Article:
Achieving show successes in pedigree livestock breeding is a long-term endeavour, but West Yorkshire producer, Stephen Short, has notched up a couple of significant wins within a relatively ‘short’ time since establishing his ‘Highcliffe’ Hampshire Down sheep flock in 2010.

Stephen used to run a commercial sheep enterprise alongside the suckler cow herd, but it was replaced with the Hampshire Down in the quest for a breed that would finish well off grass.

“I bought two pedigree Hampshire Down shearling ewes and they performed well, so another four females and a ram were added,” said Stephen, of Highcliffe Farm, Southowram, near Halifax. “The progeny of this little group lived up to the breed’s reputation and the flock grew from there.”

Today, the almost 200-acre unit supports 30 pedigree Hampshire Down ewes and the flock has the distinction of having produced Great Yorkshire Show breed champions for two consecutive years.

The Northern Farmer: Stephen Short at Wolsingham Show 2023 with his breed champion, a ewe lamb by Highcliffe Highlight

“In 2021, our breed section overall winner was a ewe lamb which has been retained in the flock; she has most recently produced a ram lamb,” said Stephen. “The following year, we returned with a team which included a ram, Highcliffe Highlight, and went on to be breed champion in the Hampshire Down lines. The ram been used extensively across the flock and has sired some good quality lambs.”

At a more local level, Stephen came away with three rosettes in the ring at the 2023 Emley Show. His ewe lamb made reserve champion and the ram lamb won a first prize, while a second ewe lamb took a reserve position in her class. He also had the 2023 breed champion at Wolsingham Show.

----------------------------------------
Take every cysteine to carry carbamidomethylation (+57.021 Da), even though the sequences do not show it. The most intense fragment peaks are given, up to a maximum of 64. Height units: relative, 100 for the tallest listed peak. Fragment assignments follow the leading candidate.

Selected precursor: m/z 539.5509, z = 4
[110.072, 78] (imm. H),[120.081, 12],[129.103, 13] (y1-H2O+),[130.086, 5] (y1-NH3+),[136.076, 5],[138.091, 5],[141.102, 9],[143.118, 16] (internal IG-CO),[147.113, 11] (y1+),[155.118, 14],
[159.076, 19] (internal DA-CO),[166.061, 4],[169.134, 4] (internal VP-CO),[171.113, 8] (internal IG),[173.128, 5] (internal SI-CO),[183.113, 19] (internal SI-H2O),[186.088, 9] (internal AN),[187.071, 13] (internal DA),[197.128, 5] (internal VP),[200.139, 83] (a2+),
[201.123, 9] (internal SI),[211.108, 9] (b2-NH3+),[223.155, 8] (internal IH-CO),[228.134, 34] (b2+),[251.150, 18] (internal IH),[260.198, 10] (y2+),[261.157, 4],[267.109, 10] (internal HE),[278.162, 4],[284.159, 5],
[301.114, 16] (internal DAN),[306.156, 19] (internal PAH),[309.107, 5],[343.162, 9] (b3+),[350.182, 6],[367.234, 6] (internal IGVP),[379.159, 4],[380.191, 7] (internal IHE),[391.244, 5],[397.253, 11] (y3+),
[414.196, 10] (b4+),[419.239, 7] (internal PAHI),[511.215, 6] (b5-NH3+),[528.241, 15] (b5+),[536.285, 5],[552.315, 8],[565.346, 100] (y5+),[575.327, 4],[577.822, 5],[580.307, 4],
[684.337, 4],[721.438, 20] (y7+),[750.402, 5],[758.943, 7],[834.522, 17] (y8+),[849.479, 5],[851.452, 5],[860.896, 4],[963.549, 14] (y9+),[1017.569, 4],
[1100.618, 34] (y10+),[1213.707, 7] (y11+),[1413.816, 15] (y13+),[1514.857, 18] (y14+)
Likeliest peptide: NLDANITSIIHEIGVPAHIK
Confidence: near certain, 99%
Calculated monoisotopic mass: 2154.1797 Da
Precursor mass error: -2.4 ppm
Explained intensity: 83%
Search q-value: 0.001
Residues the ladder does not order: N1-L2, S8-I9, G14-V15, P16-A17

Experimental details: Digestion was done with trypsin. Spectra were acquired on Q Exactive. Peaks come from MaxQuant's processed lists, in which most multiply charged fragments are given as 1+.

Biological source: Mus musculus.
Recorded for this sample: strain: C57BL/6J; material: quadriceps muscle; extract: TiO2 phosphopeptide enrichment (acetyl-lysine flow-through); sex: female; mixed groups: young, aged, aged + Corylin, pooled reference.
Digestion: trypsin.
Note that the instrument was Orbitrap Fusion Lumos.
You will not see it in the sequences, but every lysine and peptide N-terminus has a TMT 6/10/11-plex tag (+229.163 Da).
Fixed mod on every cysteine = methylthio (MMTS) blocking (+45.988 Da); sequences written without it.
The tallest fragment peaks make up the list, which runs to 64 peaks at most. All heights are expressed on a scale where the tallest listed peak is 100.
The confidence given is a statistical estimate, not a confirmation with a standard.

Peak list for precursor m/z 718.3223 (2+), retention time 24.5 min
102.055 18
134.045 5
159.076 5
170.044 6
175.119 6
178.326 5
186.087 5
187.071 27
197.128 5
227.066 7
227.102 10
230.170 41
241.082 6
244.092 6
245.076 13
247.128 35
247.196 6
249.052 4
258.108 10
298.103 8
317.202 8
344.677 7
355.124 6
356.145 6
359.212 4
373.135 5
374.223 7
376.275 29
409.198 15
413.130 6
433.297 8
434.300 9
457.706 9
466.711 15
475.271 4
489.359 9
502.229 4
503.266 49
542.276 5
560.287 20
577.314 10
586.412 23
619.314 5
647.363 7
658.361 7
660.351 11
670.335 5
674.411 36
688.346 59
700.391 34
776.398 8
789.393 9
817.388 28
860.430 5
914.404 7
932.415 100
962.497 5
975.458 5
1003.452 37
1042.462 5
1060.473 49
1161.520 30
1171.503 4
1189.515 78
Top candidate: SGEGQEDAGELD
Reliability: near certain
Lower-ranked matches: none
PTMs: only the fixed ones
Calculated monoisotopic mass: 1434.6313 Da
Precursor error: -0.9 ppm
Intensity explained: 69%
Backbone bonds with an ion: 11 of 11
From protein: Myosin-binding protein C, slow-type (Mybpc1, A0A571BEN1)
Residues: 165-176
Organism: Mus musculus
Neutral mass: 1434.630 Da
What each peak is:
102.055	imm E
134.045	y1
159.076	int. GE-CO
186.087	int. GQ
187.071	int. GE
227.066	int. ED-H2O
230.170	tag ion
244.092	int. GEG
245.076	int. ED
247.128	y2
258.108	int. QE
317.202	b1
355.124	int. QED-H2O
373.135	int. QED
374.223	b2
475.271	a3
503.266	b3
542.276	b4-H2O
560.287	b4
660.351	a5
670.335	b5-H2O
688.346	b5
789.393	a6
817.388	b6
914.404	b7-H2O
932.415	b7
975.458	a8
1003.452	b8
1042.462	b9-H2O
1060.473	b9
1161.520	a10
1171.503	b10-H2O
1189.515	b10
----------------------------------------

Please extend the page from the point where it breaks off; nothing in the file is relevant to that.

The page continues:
Stephen’s enthusiasm for the breed has led him to join the Hampshire Down Sheep Breeders Association (HDSBA) committee and he is secretary for the northern area. His appreciation of the breed has shaped his opinions about the ideal Hampshire Down sheep.

“I like my animals to show traditional breed type and decent colour, with ears that are black; not light-coloured and definitely not woolly. They also need to have body width and depth, with plenty of gigot. The Hampshire Down is a hardy sheep, with good longevity.

“This year, I have used the AI ram, Yarcombe Topper, a past national breed show champion bred by the Derrymans, who farm in Devon. Topper is by Wattisfield Topper, a highly noted breed sire, so I am really looking forward to seeing his lambs.”

The flock is lambed indoors in mid-December and this ensures that lambs destined for the show and sale season ahead are well-grown.

“The ewes are fed concentrates pre-lambing to promote milk supply for the lambs,” he said. “Turnout is weather dependent, but ewes and lambs have been grazed during the day as early as January; this year turnout was in early February. The lambs have access to creep feed, but only until the grass gets going.”

Weaning takes place in April or May and at this point some lambs will have already reached the desired weight of 40kgs-plus. The majority of finishing lambs are sold through the auction mart at Gisburn, but the farm also sells boxed lamb.

A number of the best examples are kept back and any that are not required for homebred production are sold at the pedigree breed sales. The highlight of the year for Hampshire Down Sheep Breeders Association members is the national show, which takes place at the Royal Three Counties showground. It is held as part of the Royal Three Counties Show, which is a June event.

Ewe numbers have peaked at 50 ewes, but the flock has been reduced in size to allow more time for looking after the cattle in the winter. However, Stephen does not rule out the prospect of retaining additional females post-lambing 2024 on the farm, which has been in the family for more than a century.

“I would like to keep a few more ewes, particularly because it gives me more to choose from when I am looking over the group to pick out breeding animals. If you look hard enough, you will always find something not to your liking with any sheep.

“At present, the flock is not performance recorded, but this is something that we plan to introduce next year as soon as the new season lambs are on the ground.

“In terms of show wins, it is unrealistic to be too ambitious at this stage, but one day I would love to have a champion at our HDSBA national show. That would be the icing on the cake, but meanwhile I am quite happy with the flock and I will continue to strive to improve the quality of my flock every year,” says Stephen.